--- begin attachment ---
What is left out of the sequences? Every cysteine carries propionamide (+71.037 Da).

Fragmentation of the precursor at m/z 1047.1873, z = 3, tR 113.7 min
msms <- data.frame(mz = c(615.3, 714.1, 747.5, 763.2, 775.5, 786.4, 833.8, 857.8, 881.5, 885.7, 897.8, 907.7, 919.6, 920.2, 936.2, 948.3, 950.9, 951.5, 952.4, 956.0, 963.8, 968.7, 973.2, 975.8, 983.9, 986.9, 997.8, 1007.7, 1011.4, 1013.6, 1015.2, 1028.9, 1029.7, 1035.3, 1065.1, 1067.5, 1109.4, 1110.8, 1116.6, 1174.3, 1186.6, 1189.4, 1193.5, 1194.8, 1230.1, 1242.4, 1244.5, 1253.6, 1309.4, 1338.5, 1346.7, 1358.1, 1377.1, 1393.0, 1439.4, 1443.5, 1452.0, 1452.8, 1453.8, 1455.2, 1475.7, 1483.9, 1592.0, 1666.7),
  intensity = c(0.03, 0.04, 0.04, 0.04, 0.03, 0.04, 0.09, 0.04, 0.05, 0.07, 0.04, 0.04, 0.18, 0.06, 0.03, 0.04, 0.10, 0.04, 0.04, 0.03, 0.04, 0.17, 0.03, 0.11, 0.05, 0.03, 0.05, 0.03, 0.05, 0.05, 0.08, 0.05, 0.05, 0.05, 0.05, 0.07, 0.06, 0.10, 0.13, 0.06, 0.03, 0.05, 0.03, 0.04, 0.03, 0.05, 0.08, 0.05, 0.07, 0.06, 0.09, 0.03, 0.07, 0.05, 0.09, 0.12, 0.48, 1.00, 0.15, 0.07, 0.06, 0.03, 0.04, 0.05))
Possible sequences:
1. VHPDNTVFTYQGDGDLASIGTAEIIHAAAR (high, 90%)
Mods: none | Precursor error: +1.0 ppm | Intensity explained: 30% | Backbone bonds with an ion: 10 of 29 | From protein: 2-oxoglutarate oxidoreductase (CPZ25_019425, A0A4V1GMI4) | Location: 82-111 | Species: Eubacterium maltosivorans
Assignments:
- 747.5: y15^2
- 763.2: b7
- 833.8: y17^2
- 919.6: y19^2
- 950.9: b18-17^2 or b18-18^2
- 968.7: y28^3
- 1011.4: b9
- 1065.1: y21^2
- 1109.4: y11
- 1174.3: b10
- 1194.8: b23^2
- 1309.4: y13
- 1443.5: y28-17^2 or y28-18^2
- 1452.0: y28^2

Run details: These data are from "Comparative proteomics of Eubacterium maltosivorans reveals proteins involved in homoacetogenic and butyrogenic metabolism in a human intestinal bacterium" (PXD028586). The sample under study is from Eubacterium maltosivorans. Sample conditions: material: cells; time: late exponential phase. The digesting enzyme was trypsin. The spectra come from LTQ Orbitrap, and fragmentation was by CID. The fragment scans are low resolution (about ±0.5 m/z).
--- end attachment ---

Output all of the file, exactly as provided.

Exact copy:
What is left out of the sequences? Every cysteine carries propionamide (+71.037 Da).

Fragmentation of the precursor at m/z 1047.1873, z = 3, tR 113.7 min
msms <- data.frame(mz = c(615.3, 714.1, 747.5, 763.2, 775.5, 786.4, 833.8, 857.8, 881.5, 885.7, 897.8, 907.7, 919.6, 920.2, 936.2, 948.3, 950.9, 951.5, 952.4, 956.0, 963.8, 968.7, 973.2, 975.8, 983.9, 986.9, 997.8, 1007.7, 1011.4, 1013.6, 1015.2, 1028.9, 1029.7, 1035.3, 1065.1, 1067.5, 1109.4, 1110.8, 1116.6, 1174.3, 1186.6, 1189.4, 1193.5, 1194.8, 1230.1, 1242.4, 1244.5, 1253.6, 1309.4, 1338.5, 1346.7, 1358.1, 1377.1, 1393.0, 1439.4, 1443.5, 1452.0, 1452.8, 1453.8, 1455.2, 1475.7, 1483.9, 1592.0, 1666.7),
  intensity = c(0.03, 0.04, 0.04, 0.04, 0.03, 0.04, 0.09, 0.04, 0.05, 0.07, 0.04, 0.04, 0.18, 0.06, 0.03, 0.04, 0.10, 0.04, 0.04, 0.03, 0.04, 0.17, 0.03, 0.11, 0.05, 0.03, 0.05, 0.03, 0.05, 0.05, 0.08, 0.05, 0.05, 0.05, 0.05, 0.07, 0.06, 0.10, 0.13, 0.06, 0.03, 0.05, 0.03, 0.04, 0.03, 0.05, 0.08, 0.05, 0.07, 0.06, 0.09, 0.03, 0.07, 0.05, 0.09, 0.12, 0.48, 1.00, 0.15, 0.07, 0.06, 0.03, 0.04, 0.05))
Possible sequences:
1. VHPDNTVFTYQGDGDLASIGTAEIIHAAAR (high, 90%)
Mods: none | Precursor error: +1.0 ppm | Intensity explained: 30% | Backbone bonds with an ion: 10 of 29 | From protein: 2-oxoglutarate oxidoreductase (CPZ25_019425, A0A4V1GMI4) | Location: 82-111 | Species: Eubacterium maltosivorans
Assignments:
- 747.5: y15^2
- 763.2: b7
- 833.8: y17^2
- 919.6: y19^2
- 950.9: b18-17^2 or b18-18^2
- 968.7: y28^3
- 1011.4: b9
- 1065.1: y21^2
- 1109.4: y11
- 1174.3: b10
- 1194.8: b23^2
- 1309.4: y13
- 1443.5: y28-17^2 or y28-18^2
- 1452.0: y28^2

Run details: These data are from "Comparative proteomics of Eubacterium maltosivorans reveals proteins involved in homoacetogenic and butyrogenic metabolism in a human intestinal bacterium" (PXD028586). The sample under study is from Eubacterium maltosivorans. Sample conditions: material: cells; time: late exponential phase. The digesting enzyme was trypsin. The spectra come from LTQ Orbitrap, and fragmentation was by CID. The fragment scans are low resolution (about ±0.5 m/z).